Algorithms in the welfare state and justice system

Algorithms in the welfare state and justice system

The adoption of systems of Artificial Intelligence (AI) is a very topical issue, which is having a profound impact on our society and our lives. As reported by the article of the New York Times Freedom that Hangs on Algorithms, the use of AI tools in the areas of justice and public security is becoming more and more widespread among European and not European states. In this regard, I asked a few questions via email to Nicolas Kayser-Bril, reporter at AlgorithmWatch – a Berlin-based no-profit organisation – in order to better investigate the application of AI, their future and the challenges ahead.

In general terms, the adoption of AI systems can be defined as the creation of programs capable of simulating human abilities, reasoning and behaviour. Your organization has identified 16 European states that use algorithms for these purposes. What countries are they and how did their respective governments decide to introduce those algorithms?

The “16 countries” statement referred to our upcoming publication, “Automating Society: Taking Stock of Automated Decision-Making in the EU”. In it, we researched examples in France, Italy, Germany, Estonia, Belgium, Netherlands, Slovenia, Greece, Portugal, Spain, Sweden, Finland, Poland, UK, Denmark and Switzerland. Most importantly, we found examples of Automated Decision-Making Systems (ADMS) in every country we researched. There is no reason to believe that other European countries do not use ADMS.

The decisions to introduce ADMS vary greatly. It can be municipalities that automated welfare disbursement systems, as in Trelleborg in Sweden, or governments that go through parliament to push for machine-learning to spot tax fraud (France). The past version of the report, published last year, already contains dozens of examples from 12 countries.

Artificial intelligence was also an important subject for the British physicist Stephen Hawking. In discussing the future of humanity at the Leverhulme Centre for the Future of Intelligence (CFI) in October 2016, Hawking, alongside the benefits, highlighted the serious risks that human could face if they abuse and underestimate the impacts of artificial intelligence. He said: “The development of full artificial intelligence could mean the end of the human race”. What do you think the future of these tools will be and do you agree with Hawking’s view?

When or whether “full artificial intelligence” will come is a matter of debate. Some scholars, such as Mireille Hildebrandt, a professor at Vrije Universiteit Brussel, consider that even talking of artificial intelligence is counter-productive. Instead, she argues, AI is really about “automated inferences”. Code-driven inferences provide autonomy but do not allow for meaning, she argues, highlighting the fundamental difference between human and machine agency. (see: The Artificial Intelligence of European Union Law, German Law Journal, 2020, vol. 21, no 1, p. 74-79).

On the 4th and 5th of December 2018, the European Commission for the Efficiency of Justice (CEPEJ) adopted the European Ethical Charter on the use of artificial intelligence in judicial systems and their environment. The Charter includes the principles of respect for fundamental rights, non-discrimination, quality and security, transparency, impartiality and fairness, and the so-called “under user control” principle. Do you believe that the Ombudsman can be an ally in the protection of human rights in the field of AI?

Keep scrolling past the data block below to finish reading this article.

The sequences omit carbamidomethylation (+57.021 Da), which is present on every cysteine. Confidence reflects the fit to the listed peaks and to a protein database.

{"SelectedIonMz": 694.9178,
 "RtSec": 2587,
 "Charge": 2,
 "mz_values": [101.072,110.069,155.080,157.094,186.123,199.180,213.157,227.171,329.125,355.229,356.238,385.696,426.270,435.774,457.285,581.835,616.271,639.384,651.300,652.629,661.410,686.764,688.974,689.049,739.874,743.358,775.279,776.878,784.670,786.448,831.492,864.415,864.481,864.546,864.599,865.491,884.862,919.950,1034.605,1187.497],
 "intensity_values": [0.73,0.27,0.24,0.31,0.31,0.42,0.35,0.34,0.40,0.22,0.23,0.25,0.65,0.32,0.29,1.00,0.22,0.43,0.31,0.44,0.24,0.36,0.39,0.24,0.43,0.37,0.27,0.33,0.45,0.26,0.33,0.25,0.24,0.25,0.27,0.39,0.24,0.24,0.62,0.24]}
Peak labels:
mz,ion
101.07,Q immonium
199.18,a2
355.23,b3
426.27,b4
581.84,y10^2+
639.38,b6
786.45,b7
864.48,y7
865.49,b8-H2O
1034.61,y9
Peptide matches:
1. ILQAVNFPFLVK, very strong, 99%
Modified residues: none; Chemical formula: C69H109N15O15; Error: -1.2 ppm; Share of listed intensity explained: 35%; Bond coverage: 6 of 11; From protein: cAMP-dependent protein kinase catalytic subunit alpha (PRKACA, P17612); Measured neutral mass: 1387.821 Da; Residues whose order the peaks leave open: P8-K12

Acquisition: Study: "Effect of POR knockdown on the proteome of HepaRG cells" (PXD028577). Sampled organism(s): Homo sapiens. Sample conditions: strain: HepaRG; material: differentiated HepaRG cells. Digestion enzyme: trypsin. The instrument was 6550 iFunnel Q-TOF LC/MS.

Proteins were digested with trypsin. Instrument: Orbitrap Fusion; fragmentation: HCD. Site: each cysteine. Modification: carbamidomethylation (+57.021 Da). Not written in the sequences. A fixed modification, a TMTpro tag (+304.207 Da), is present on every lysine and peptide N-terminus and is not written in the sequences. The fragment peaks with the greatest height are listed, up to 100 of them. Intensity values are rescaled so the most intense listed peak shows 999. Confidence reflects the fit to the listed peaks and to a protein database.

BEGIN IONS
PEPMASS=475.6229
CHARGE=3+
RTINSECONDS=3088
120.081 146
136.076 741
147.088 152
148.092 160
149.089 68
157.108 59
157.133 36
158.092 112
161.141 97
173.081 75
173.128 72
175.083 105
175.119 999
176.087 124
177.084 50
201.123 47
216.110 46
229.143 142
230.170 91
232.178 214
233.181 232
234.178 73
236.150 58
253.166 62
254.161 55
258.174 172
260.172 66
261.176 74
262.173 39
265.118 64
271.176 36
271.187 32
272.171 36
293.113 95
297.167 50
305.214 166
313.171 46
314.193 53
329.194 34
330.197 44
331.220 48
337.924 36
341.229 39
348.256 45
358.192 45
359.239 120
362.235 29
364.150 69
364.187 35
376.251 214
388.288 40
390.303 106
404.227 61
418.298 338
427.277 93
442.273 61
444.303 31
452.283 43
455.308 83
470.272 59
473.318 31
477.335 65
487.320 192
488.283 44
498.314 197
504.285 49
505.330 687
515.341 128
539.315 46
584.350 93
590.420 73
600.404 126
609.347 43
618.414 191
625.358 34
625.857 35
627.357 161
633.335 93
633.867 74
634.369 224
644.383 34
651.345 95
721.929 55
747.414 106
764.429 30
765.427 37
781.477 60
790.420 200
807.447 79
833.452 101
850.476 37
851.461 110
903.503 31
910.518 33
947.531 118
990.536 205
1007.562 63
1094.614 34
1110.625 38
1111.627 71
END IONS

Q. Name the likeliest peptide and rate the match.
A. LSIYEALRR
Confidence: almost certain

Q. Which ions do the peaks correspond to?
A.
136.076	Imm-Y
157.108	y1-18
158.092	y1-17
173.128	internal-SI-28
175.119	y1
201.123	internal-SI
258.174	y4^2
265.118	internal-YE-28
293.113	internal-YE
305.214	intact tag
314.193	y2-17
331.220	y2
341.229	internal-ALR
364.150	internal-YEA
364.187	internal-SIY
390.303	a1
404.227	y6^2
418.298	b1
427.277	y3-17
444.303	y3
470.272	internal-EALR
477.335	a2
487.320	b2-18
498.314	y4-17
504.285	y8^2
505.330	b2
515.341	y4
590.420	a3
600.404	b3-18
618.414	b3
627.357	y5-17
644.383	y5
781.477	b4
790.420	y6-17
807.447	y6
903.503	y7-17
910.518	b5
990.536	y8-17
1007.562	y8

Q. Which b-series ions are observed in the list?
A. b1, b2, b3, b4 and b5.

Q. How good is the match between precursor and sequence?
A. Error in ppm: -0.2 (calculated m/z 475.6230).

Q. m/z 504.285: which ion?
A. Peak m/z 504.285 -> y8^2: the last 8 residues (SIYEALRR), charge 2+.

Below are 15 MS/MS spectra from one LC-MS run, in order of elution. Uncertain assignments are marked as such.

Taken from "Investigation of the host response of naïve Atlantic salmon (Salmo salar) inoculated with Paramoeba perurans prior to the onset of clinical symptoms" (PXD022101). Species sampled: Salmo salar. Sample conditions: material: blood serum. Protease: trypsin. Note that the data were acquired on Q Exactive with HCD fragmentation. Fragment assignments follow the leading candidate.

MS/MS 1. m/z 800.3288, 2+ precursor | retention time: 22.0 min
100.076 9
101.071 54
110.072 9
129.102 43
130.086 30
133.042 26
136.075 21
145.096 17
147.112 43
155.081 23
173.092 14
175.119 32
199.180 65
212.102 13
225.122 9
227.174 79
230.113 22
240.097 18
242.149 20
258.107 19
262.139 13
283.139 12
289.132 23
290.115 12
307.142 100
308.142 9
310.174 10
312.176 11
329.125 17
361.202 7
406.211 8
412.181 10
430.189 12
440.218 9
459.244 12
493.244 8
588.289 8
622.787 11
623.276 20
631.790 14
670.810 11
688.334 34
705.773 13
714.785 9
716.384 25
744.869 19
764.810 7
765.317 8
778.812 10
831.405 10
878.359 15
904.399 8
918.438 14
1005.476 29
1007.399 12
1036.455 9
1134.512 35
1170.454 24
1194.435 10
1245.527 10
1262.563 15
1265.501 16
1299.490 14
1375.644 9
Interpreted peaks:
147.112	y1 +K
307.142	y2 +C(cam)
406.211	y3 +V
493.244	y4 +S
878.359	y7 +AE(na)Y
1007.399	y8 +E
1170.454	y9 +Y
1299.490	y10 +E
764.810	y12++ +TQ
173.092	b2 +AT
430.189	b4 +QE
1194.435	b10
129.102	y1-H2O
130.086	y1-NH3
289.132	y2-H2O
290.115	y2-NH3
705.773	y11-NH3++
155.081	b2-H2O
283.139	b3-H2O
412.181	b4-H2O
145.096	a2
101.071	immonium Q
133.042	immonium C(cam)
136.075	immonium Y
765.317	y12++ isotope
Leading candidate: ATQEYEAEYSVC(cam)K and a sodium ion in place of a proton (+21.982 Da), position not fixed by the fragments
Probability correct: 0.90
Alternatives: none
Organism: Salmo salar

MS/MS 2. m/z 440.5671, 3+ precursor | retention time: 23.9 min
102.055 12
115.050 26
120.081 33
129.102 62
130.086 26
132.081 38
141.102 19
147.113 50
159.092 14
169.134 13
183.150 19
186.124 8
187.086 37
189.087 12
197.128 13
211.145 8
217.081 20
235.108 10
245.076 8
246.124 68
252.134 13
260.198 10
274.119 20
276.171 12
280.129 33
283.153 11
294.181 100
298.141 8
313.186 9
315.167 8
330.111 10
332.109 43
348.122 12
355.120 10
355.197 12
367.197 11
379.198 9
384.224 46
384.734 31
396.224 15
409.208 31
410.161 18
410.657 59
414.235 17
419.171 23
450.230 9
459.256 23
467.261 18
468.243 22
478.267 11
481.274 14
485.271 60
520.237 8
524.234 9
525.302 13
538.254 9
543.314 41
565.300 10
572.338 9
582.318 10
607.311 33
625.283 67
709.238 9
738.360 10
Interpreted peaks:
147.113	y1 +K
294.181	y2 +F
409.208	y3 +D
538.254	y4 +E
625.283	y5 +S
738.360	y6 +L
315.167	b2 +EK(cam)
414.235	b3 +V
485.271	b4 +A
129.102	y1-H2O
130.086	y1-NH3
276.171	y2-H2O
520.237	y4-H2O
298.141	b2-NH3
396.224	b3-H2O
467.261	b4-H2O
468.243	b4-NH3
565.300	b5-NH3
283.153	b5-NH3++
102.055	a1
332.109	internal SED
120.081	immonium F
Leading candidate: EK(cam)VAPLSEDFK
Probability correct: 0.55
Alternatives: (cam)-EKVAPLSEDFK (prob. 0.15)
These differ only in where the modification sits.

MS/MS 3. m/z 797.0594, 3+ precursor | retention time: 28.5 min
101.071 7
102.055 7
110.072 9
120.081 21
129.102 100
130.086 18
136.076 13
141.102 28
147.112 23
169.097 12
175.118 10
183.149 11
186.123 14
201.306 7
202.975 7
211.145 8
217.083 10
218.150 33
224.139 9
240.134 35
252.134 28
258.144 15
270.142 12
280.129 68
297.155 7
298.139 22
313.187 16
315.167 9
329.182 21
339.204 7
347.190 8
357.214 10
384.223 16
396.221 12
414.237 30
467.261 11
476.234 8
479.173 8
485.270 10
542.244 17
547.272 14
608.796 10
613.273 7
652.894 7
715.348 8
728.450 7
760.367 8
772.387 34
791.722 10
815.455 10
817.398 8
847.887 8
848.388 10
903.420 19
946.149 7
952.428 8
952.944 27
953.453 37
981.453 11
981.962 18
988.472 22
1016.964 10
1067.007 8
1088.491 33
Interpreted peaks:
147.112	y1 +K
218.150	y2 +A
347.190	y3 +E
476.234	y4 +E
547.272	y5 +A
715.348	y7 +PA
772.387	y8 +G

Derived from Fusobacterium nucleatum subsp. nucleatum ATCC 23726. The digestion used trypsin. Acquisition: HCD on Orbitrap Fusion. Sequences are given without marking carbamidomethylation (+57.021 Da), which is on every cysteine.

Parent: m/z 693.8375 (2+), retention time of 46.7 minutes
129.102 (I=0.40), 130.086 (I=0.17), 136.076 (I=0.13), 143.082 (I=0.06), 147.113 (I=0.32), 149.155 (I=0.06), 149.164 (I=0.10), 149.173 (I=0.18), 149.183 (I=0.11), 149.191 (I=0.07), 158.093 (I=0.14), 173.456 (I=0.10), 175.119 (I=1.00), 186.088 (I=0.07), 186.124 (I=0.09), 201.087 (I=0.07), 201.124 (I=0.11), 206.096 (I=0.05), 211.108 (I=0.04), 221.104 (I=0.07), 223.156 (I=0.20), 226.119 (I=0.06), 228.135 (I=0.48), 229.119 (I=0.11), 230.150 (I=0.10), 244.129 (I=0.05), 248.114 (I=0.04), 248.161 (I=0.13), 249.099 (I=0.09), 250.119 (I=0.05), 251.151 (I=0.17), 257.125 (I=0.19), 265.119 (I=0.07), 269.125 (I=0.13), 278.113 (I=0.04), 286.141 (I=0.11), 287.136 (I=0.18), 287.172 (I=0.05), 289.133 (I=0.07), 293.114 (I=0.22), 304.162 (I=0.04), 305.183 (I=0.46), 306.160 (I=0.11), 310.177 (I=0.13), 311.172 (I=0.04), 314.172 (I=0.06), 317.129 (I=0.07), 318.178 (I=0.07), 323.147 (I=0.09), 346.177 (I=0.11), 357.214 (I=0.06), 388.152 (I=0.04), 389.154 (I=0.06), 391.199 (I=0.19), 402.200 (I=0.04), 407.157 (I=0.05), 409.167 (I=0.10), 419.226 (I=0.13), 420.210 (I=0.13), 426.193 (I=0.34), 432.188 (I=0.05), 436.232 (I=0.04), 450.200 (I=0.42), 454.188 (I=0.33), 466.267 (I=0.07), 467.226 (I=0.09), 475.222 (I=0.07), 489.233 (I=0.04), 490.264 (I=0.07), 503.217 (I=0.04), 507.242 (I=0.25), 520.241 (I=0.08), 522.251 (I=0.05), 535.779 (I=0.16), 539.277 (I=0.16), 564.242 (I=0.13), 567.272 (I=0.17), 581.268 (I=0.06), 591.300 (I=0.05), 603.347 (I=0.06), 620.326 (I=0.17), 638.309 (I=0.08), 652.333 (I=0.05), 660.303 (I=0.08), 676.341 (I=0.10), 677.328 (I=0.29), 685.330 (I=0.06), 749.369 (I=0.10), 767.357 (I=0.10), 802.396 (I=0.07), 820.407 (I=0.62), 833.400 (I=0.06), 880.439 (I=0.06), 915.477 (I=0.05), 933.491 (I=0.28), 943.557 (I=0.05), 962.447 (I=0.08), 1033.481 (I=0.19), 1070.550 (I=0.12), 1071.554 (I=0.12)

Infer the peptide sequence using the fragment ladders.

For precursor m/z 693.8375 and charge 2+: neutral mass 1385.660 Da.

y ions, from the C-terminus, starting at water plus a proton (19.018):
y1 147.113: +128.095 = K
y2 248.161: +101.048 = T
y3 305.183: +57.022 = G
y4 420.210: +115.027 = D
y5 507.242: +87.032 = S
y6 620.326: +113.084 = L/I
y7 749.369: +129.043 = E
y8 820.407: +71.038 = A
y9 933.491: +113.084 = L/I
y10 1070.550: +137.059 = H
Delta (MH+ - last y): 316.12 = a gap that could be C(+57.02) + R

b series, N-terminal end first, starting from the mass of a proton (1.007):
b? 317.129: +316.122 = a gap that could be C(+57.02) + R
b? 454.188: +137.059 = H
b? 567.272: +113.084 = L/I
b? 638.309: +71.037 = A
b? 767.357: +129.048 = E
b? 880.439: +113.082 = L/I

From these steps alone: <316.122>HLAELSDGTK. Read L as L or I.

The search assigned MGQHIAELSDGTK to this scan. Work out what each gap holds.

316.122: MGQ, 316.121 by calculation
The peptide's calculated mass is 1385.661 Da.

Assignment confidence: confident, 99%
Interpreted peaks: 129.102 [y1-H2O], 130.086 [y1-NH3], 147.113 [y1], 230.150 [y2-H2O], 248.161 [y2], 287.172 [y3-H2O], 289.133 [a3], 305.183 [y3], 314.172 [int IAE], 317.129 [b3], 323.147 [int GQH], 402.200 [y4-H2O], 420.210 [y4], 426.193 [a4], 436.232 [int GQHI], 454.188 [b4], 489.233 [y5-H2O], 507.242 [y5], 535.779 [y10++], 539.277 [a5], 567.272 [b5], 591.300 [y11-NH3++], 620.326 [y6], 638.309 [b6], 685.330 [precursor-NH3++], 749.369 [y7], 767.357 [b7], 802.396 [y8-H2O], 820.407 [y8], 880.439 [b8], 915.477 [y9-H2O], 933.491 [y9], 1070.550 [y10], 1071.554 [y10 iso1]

Any well-founded effort to foster a responsible use of technology should be welcome as a way to preserve the fundamental rights of EU citizens and residents. However, such efforts must be linked to enforcement mechanisms if they are to be fruitful. While there is widespread support to curb the power of algorithms, government and international institutions have yet to provide the means to enforce their guidelines and charters.

In his Report of October 2019 on extreme poverty and human rights, UN Special Rapporteur Philip Alston warned against the introduction of the “digital welfare state”. He wrote that “in such a world, citizens become ever more visible to their governments, but not the other way around”. The GCRL has been working for four years at the UN in Geneva and at the Parliamentary Assembly of the Council of Europe in Strasbourg for the recognition of the “right to know” as a fundamental human and civil right. What do you think of this initiative?

As stated in question 3, such initiatives are very laudable, as they address the concrete issue of preserving fundamental rights in a changing social and technical environment. However, without proper enforcement, they risk causing confusion as to their actual goal. In this regard, the GDPR is exemplary. While its provisions were in large part applauded by civil rights organizations, its enforcement is alarmingly defective, leading to a “regulatory standstill”, as the head of the German DPA said earlier this month (see: German regulator says Irish data protection commission is being ‘overwhelmed’, on The Irish Times).

Federica Donati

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